Democrats’ inflation and infrastructure laws will reduce greenhouse gas emissions, but by prioritizing cars, they missed a chance to do anything about preventing traffic deaths. (Mother Jones)
One in four Americans lacks reliable transportation, and the Federal Transit Administration is seeking to quantify the effect of transportation insecurity on everything from wages to health care. (Cityfi)
Bosses want people back in the office, but office workers are still slow to return, which is impacting transit revenue. (New York Times)
Ever since cars took over the streets in the 1920s, automakers have been trying to influence urban planning, and they’re still at it today. (Fast Company)
A young engineer who’s being compared to Atlanta Beltline visionary Ryan Gravel is developing plans for a regional commuter rail system based on existing tracks. (Urbanize Atlanta)
A Brightline/SunRail project between Orlando and Tampa will cost $6 billion and take 10 years to build. (Trains)
Boston Mayor Michelle Wu announced plans to build 9 miles of protected bikeways, 100 new bike-share stations and 100 speed humps to calm traffic. (Streetsblog MASS)
With the traffic death toll rising, the Kansas City Star is calling on the city to divert any available funds to protected bike lanes and redesigning dangerous streets.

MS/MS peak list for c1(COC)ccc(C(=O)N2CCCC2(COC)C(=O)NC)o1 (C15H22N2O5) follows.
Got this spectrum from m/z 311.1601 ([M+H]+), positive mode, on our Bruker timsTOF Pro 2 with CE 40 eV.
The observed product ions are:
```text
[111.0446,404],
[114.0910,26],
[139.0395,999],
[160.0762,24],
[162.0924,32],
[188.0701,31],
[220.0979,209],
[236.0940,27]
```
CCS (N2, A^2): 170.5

Hillary Clinton ad now airing in Southern California This is part two of a two-part series on where candidates for president stand on transportation issues, authored by Streetsblog Los Angeles correspondent Damien Newton. Damien currently runs the blog Street Heat, which is soon to become Streetsblog L.A., our first foray into foreign territory. Damien was […]
The forecasting models were right: As the polls closed last night it quickly became apparent that Republicans will gain control of the Senate, occupying at least 52 seats. The implications for transportation are immense. To understand what they are, first let’s look at what last night means for the prospects for a new transportation bill next […]
Mass transit must be at the center of America's strategy to end climate change — and the next spending package needs to devote at least half our transportation dollars to getting people out of cars and onto public transportation, a coalition of lawmakers says.